Office Location | Home

Check Ups

4 Year Check Up

DIET/NUTRITION: Your child should be drinking 16-24 oz of skim or 2% milk each day or taking in 2-3 servings of other dairy products.  Dairy products are an important source of calcium, which is needed to build strong bones.  If your child does not like plain milk, other options include flavored milk (chocolate or strawberry), orange juice with added calcium, yogurt, and cheese.  Continue to offer your child a variety of foods from different food groups, including fruits and vegetables, every day.  Don’t be alarmed if your child refuses a certain food more than once.  Many children will eventually try something that they have refused as many as 10 times in the past.   Young children often only will have 1 good meal a day and will eat smaller amounts throughout the rest of the day.   Try not to fall into the trap of only offering typical “kid” foods, such as hot dogs, peanut butter, and macaroni and cheese.  While there is nothing wrong with your child occasionally eating these foods, children learn to eat what is familiar to them and what they see others eat, and they need variety for a healthy diet.  Filling up on juice or drinking more than 24 ounces of milk each day also can cause kids not to eat well.  Limiting your child’s juice intake to no more than 1 cup each day can improve the appetite and prevent cavities, and learning to drink water at this age is helpful.  If your child refuses to eat anything at mealtime, sometimes you may have to allow him to get down and leave his plate for later.  Let him know that when he gets hungry he may try again to eat his meal, but try to avoid giving him sweets or snacks if he fusses again later, or he may learn that all he has to do to get his way is wait and wear you down.  More than anything, mealtime should not always be unpleasant, so try to establish simple rules, sit down together as a family and relax.  If your child is growing well and eating food from different food groups his diet is probably adequate.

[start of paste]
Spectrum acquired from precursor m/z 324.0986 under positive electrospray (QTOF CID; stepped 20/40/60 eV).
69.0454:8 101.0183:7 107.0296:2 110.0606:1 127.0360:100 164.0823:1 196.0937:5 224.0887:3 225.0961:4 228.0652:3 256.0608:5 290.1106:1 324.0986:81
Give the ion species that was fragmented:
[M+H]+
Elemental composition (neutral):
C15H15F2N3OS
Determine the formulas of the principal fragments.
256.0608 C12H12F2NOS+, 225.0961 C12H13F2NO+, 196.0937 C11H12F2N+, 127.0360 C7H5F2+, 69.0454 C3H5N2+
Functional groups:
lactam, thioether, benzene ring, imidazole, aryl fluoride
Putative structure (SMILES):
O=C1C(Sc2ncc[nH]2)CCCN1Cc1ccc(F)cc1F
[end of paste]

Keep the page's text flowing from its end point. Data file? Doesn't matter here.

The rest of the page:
DEVELOPMENTMost four year oldscan hop and skip, alternate feet when going down stairs, dress themselves, copy a square, and catch a ball.  They can remember a song or poem and are very curious, asking lots of questions all the time.  Their speech should be essentially understandable to strangers, although some children will continue to have difficulty with particular sounds.  Four year olds should be able to play well with a group of children.  Many children at this age know their ABCs and have begun to learn their numbers.  Reading remains a very important tool to help children build the foundation for their own reading skills later.

BEHAVIOR/DISCIPLINE: Provide clear and easy to understand rules for you child, and make consequences consistent for bad behavior.  Praise for good behavior often works better than punishment for bad behavior, but make sure you carry out whatever penalty you have discussed for broken rules, so your child learns that bad behavior will not be tolerated and takes your rules seriously.  Using time-outs at this age still can be effective with the general rule being one minute of time-out for each year of age.  Withholding privileges also can be effective punishment for breaking rules, such as removing a toy from play for a short time or not allowing television time or play outside.

DENTAL CARE: By age 4 children should be visiting the dentist every 6 months and brushing their teeth at least before bedtime and preferably also in the mornings.  Most children should be able to use regular toothpaste if they are able to spit when they brush to avoid swallowing too much fluoride.

SAFETY:  Children should remain in carseats in the backseat until they are 4 years and 40 pounds, and then they should ride in booster seats until age 8 or until regular seat belts fit them properly.  (As of July 1, 2005 Indiana law will require children to ride in booster seats until age 8.)  If children are placed in the car with regular seat belts before they are big enough, they are at risk for neck and abdominal injuries in the event of a crash.  Teach good behavior from an early age by requiring your child to wear a helmet if he rides a tricycle or bicycle.  Make sure that smoke detectors in your home work properly, and form a fire escape plan in your home.  Use sunscreen and insect repellent in the summer as needed to avoid sunburn and insect bites.  Never let a child out of your sight near any water.  Teach your child the dangers of talking to or accepting items or rides from strangers.